Now that the enclosures were completed, I turned my attention to the crossover networks. Actually, I began planning the crossover network layout when drawing the plans for the enclosures posted at the beginning of this string. Using a CAD program, my first step was to measure and draw the individual components to scale in top view. I also drew the inductors in side view since one type would be mounted vertically. The components are shown in the area labeled "Component Set," in the drawing. Drawing the crossover network to scale makes it possible to determine how everything will best fit on a small board, and ensures that the completed board can be installed inside the enclosure through the driver openings. Once the components were drawn, I copied the individual components and placed them in a group which was manipulated experimentally by rotating and moving them around. I established three requirements for whatever design I ended up with:

    1. The board should be as small as reasonable and fit easily through the driver opening.
    2. The two inductors should be placed apart as far as possible from each other, with one mounted horizontally and the other mounted vertically.
    3. The input and output screw terminals should be located on different sides of the board to make connections shorter and more logical.
    4. The two heat producing components (the resistors) should be separated, i.e., not located beside each other.

    Here's a good PE help article on the subject of crossovers -- the orientation of inductors relative to each other is discussed within the article.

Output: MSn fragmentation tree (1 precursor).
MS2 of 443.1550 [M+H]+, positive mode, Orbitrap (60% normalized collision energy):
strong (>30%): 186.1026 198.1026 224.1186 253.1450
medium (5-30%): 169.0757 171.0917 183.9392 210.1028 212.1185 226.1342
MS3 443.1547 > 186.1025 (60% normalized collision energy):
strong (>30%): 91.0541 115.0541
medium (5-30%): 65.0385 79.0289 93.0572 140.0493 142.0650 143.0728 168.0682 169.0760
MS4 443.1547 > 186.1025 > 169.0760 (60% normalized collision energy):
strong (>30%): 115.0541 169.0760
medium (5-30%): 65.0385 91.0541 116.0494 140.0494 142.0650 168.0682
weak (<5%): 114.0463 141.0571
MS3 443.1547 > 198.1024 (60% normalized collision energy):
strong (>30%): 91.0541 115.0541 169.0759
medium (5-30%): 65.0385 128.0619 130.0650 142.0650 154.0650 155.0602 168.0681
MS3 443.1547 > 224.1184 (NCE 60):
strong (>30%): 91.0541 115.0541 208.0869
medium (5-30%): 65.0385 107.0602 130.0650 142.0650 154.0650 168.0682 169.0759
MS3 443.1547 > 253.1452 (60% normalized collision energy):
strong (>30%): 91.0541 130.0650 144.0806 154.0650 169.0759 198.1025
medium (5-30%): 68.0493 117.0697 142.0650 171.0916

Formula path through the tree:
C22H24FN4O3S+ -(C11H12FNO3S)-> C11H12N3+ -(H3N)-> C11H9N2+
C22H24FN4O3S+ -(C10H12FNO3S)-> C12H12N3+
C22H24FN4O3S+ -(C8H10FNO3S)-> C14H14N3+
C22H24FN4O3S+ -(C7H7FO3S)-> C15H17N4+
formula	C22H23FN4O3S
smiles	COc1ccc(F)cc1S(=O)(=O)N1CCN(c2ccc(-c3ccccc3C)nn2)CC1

Eventually, after moving things around a bit I arrived at three different possibilities, all using compact boards. I ended up selecting the one in the upper right corner, shown within a box which represents the available real estate on the "floor," inside the enclosure. The connections, which will be made up under the board, are shown in red and blue.








    In this next drawing, I used the CAD program's auto-dimensioning feature to show where holes would be drilled through the board for wires to pass through, and for screw mounting of the terminals. I should have changed the settings so as to avoid dimensions down to 1/32" which only serves to unnecessarily complicate the drawings. I cut the boards to 3 3/4" X 2 3/4", dispensing with the teeny tiny fractions.




    Finally, I used the mirror copy feature to create a drawing showing the wiring as it would actually look on the underside of the board where the connections would be made. I know this is obvious to most, but the dots indicate connections (excluding those showing the location of the screw holes for the terminals), and the little humps indicate that the circuit passes over the wire beneath (most importantly, it does not connect to the wire it passes over). This mirrored view provides a road-map for the connections on the underside of the board.